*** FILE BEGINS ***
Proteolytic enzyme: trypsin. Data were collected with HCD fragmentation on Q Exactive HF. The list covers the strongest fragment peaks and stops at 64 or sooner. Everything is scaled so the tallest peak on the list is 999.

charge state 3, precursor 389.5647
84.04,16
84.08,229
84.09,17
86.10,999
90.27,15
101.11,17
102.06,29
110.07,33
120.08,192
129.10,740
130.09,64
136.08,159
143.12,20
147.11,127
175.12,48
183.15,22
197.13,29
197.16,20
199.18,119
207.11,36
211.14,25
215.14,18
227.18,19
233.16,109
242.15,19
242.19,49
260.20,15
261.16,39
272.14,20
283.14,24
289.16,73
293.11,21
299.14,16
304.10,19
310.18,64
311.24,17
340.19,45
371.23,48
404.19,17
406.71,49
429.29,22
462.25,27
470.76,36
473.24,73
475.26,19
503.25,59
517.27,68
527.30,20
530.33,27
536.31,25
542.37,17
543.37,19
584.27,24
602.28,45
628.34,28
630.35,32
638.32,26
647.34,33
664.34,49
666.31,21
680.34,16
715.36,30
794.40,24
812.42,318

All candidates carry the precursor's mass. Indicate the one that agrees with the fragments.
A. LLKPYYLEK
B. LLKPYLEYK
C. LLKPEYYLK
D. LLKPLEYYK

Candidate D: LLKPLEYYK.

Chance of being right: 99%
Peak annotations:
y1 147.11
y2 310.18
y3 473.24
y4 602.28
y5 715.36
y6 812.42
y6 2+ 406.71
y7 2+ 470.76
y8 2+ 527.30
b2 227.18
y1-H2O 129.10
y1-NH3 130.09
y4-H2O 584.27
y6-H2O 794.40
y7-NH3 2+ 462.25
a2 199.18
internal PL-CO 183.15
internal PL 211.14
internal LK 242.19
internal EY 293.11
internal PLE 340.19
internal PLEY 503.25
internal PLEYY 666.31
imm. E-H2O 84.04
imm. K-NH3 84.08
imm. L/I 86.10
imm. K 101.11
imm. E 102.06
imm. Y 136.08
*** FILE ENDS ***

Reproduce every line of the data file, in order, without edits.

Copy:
Proteolytic enzyme: trypsin. Data were collected with HCD fragmentation on Q Exactive HF. The list covers the strongest fragment peaks and stops at 64 or sooner. Everything is scaled so the tallest peak on the list is 999.

charge state 3, precursor 389.5647
84.04,16
84.08,229
84.09,17
86.10,999
90.27,15
101.11,17
102.06,29
110.07,33
120.08,192
129.10,740
130.09,64
136.08,159
143.12,20
147.11,127
175.12,48
183.15,22
197.13,29
197.16,20
199.18,119
207.11,36
211.14,25
215.14,18
227.18,19
233.16,109
242.15,19
242.19,49
260.20,15
261.16,39
272.14,20
283.14,24
289.16,73
293.11,21
299.14,16
304.10,19
310.18,64
311.24,17
340.19,45
371.23,48
404.19,17
406.71,49
429.29,22
462.25,27
470.76,36
473.24,73
475.26,19
503.25,59
517.27,68
527.30,20
530.33,27
536.31,25
542.37,17
543.37,19
584.27,24
602.28,45
628.34,28
630.35,32
638.32,26
647.34,33
664.34,49
666.31,21
680.34,16
715.36,30
794.40,24
812.42,318

All candidates carry the precursor's mass. Indicate the one that agrees with the fragments.
A. LLKPYYLEK
B. LLKPYLEYK
C. LLKPEYYLK
D. LLKPLEYYK

Candidate D: LLKPLEYYK.

Chance of being right: 99%
Peak annotations:
y1 147.11
y2 310.18
y3 473.24
y4 602.28
y5 715.36
y6 812.42
y6 2+ 406.71
y7 2+ 470.76
y8 2+ 527.30
b2 227.18
y1-H2O 129.10
y1-NH3 130.09
y4-H2O 584.27
y6-H2O 794.40
y7-NH3 2+ 462.25
a2 199.18
internal PL-CO 183.15
internal PL 211.14
internal LK 242.19
internal EY 293.11
internal PLE 340.19
internal PLEY 503.25
internal PLEYY 666.31
imm. E-H2O 84.04
imm. K-NH3 84.08
imm. L/I 86.10
imm. K 101.11
imm. E 102.06
imm. Y 136.08